National Sports: The Quiz, and the Most Unusual
The world is filled with different sports. Sometimes, they are rather amusing. Take our quiz to see how much you know.
Just as the world is filled with different languages and cultures, so it is filled with different sports. This makes for a refreshing variety of athletic endeavours—and sometimes a very intriguing and amusing one.
We knew that there were a lot more sports being played around the world than just football, basketball and cricket. And our instincts on this were entirely correct. Even when we limited our search to national sports or those recognised as national pastimes, we were amazed at what we discovered. Who knew, for example, that the national sports of Mongolia are wrestling, archery and horse racing—and that they’re known as the “three manly sports”?
We do now.
And so do you.
But you may not know that the national sport of the Bahamas is . . .? So, download a PDF of our quiz now, and see how global your knowledge of national sports is. We guarantee: You’ll be surprised.
Why We’re Still Laughing
Years ago a colleague of ours, when learning that we were structuring a quiz for our readers, advised sternly, “Well, you’d better make it easy!” We, of course, did exactly the opposite. Oh, sure, we put a few easy ones in here to buttress your confidence. But then, how about listing both wrestling and oiled wrestling? Tricky, wasn’t it? And how about Canada having two national sports? Canada! We’re not sure whether it’s because Canadians can’t make up their minds or just like sports a lot.
And we did learn a few more things along the way about national sports and pastimes that, frankly, we’re still chuckling about.
No, not Polo—Pato!
Many Argentinians would assume that football—that is, of the fleet-footed, shorts-wearing, Diego Maradona kind—was their national sport. Perhaps you would, too. However, we’d all be wrong. By legislative fiat the national sport of Argentina is pato. You mean, polo, a game people correctly associate with the superb horsemen of the nation? Well, no. We mean a sport which also involves some fancy moves on horseback, but there’s a duck in it. And we don’t mean that competitors physically duck, there’s an actual live duck which is an important part of the proceedings.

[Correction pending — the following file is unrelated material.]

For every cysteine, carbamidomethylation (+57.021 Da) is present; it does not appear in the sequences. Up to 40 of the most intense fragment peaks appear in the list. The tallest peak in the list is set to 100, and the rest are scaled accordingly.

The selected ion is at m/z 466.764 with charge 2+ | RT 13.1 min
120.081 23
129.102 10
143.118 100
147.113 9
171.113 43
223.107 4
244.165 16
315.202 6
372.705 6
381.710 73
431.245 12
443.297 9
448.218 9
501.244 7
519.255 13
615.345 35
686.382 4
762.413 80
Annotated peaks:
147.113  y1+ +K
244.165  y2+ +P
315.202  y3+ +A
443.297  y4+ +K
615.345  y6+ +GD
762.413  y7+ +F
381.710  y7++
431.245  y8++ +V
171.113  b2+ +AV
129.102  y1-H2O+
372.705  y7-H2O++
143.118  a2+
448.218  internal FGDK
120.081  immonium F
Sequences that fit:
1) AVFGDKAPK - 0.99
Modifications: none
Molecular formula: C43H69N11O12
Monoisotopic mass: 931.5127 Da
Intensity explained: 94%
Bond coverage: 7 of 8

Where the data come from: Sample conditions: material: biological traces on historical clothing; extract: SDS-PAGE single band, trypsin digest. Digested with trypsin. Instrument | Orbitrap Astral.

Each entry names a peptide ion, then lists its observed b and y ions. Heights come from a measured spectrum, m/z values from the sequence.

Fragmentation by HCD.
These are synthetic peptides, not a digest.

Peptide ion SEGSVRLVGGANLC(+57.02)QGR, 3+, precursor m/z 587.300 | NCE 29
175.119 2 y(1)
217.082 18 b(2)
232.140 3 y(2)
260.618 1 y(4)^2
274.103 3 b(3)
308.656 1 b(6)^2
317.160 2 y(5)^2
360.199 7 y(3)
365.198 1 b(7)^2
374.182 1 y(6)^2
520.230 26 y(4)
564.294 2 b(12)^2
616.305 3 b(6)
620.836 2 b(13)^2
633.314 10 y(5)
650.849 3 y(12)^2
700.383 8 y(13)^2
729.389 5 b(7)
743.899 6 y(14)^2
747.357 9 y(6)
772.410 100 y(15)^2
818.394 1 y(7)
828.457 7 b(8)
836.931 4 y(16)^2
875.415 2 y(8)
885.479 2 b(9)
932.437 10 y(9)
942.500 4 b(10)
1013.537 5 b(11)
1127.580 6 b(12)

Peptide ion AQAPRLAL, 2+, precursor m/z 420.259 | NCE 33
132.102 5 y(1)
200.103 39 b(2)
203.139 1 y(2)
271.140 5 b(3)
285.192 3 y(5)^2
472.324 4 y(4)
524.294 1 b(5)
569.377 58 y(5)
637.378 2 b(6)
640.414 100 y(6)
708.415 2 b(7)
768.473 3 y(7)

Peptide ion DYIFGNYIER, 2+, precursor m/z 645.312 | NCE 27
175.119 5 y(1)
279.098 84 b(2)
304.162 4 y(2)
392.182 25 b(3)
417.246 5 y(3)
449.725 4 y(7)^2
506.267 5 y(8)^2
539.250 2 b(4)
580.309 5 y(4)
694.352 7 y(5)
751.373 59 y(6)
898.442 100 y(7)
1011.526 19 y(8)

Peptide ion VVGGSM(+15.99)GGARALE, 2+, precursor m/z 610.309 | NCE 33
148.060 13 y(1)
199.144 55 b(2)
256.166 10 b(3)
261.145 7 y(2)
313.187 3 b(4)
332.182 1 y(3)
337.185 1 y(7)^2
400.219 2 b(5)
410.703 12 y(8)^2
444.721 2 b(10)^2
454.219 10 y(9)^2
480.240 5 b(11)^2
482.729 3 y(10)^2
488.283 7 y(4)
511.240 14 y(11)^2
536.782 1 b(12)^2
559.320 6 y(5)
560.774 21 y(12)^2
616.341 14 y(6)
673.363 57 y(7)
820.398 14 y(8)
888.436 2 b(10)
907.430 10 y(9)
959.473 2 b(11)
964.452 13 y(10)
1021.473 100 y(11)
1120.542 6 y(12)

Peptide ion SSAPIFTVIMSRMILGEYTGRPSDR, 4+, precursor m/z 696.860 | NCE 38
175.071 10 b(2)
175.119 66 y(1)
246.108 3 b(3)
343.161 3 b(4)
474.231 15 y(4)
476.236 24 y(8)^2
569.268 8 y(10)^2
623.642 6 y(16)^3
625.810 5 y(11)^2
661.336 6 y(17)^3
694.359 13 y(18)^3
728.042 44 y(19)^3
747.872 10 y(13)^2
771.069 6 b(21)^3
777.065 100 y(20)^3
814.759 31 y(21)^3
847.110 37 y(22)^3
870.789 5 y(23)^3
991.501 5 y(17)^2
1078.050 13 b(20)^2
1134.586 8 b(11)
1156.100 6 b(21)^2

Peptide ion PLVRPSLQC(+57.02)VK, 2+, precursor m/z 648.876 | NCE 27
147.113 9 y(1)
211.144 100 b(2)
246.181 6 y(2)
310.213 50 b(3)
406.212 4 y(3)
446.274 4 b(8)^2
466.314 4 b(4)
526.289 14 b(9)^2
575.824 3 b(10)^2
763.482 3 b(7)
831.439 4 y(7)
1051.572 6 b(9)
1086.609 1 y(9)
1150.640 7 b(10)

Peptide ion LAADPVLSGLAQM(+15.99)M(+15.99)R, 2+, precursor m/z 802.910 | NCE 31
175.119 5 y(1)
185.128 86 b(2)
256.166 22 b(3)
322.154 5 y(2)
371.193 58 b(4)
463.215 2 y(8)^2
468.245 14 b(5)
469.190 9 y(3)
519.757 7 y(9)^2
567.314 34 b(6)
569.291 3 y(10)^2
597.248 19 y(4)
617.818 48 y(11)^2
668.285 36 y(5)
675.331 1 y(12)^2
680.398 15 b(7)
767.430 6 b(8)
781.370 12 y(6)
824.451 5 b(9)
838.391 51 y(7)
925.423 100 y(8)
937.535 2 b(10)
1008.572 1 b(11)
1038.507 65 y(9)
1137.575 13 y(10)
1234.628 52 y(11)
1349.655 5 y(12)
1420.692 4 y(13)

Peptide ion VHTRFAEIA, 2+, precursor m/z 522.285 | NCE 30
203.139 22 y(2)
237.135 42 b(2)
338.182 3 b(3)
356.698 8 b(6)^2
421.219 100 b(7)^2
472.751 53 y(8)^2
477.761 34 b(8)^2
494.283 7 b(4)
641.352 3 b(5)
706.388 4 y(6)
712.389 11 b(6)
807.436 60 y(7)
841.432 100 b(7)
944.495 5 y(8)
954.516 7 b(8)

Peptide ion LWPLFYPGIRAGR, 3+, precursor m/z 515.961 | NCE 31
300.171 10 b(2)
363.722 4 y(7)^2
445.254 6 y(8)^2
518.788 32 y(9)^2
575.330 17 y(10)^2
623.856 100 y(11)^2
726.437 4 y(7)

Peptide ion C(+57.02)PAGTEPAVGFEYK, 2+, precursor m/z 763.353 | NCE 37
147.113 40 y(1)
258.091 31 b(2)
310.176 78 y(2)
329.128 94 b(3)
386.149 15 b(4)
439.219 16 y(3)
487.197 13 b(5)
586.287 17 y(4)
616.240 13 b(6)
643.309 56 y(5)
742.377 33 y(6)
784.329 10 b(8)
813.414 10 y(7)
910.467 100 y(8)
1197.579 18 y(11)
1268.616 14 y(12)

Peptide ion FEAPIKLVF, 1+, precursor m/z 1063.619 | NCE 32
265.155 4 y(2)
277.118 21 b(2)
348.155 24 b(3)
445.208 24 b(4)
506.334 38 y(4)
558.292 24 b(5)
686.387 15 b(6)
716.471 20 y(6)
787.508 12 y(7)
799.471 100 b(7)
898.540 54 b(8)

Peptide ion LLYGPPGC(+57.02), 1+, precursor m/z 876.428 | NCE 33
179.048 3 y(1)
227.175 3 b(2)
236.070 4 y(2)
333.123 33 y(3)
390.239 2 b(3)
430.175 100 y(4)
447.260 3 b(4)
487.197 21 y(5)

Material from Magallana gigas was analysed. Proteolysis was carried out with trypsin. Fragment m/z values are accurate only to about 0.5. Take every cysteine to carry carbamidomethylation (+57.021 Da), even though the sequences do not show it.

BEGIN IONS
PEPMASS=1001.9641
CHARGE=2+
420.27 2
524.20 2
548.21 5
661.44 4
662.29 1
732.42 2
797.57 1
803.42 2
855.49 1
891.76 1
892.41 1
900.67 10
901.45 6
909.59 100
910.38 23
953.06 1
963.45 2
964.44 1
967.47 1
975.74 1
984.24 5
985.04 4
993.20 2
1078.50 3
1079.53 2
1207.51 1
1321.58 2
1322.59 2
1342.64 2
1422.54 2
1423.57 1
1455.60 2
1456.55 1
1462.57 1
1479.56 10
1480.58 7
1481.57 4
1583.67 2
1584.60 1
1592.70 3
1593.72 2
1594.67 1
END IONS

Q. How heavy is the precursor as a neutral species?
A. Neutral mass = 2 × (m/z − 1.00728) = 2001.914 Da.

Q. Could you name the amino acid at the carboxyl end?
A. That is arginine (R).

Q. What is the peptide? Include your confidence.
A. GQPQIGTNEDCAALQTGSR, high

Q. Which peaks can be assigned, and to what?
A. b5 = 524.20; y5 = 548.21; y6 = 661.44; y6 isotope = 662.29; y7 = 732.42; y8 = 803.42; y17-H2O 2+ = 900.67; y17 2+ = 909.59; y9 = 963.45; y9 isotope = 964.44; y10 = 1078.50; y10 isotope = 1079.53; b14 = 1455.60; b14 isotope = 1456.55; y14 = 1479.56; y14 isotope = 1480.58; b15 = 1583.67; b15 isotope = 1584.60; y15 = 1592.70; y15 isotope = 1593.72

Formally, the national recognition of pato dates from 1953. However, the game has been popular in Argentina for centuries, as this account from 1710 from a French engineer named Amadeo Freizer tells us: “I witnessed a party in which the commissioners of two Spanish men both called Pedro had a big celebration in a village located in Talcahuano, near the one where we were staying. After hearing mass they rode their horses in order to chase the hen, just as the goose is run in France except for the following differences: Everybody trampled down onto the player that had managed to get the hen’s head in order to grab it and take it before the one in honour of whom the party had been given. While galloping, they bumped into each other so as to grab the hen’s head from the opposing team, and while still running they picked up everything they had dropped on the way.”
Evidently, there’s been a change of fowl, as you can see, and probably a bit has, as they say, “suffered in the translation.” But you get the picture, right?
Bleacher Report’s “The Nine Most Unusual Popular Sports in the World” led us to some very interesting crannies of information. One of them was the fetchingly titled “cheese-rolling.” We actually didn’t see how this could be a sport—not initially. But apparently the human athletic impulse is formidable, even Homeric in its intensity, and we do now.
“The rules are very simple,” it’s reported. “Someone throws a cheese wheel down the hill, and hundreds of people stampede after it. The first person who gets the cheese and crosses the finish line gets to keep the cheese. The biggest event is the annual Cooper’s Hill Cheese Rolling and Wake held in England.”
For an excruciatingly funny video capturing Cooper’s Hill in all its marvellous competitiveness, may we recommend this YouTube video of Gloucestershire Cheese Rolling.
The same reporter goes on to opine: “I’m not too sure I want cheese that’s been thrown down a hill, though.” What an amateur, veteran cheese-rollers would note! Actually, that very cheese is considered something of a delicacy in Merrie Olde England, particularly when washed down with a robust ale at the nearby Frog and Fiddle pub (or someplace like it). All right, we’re kidding.
Or are we?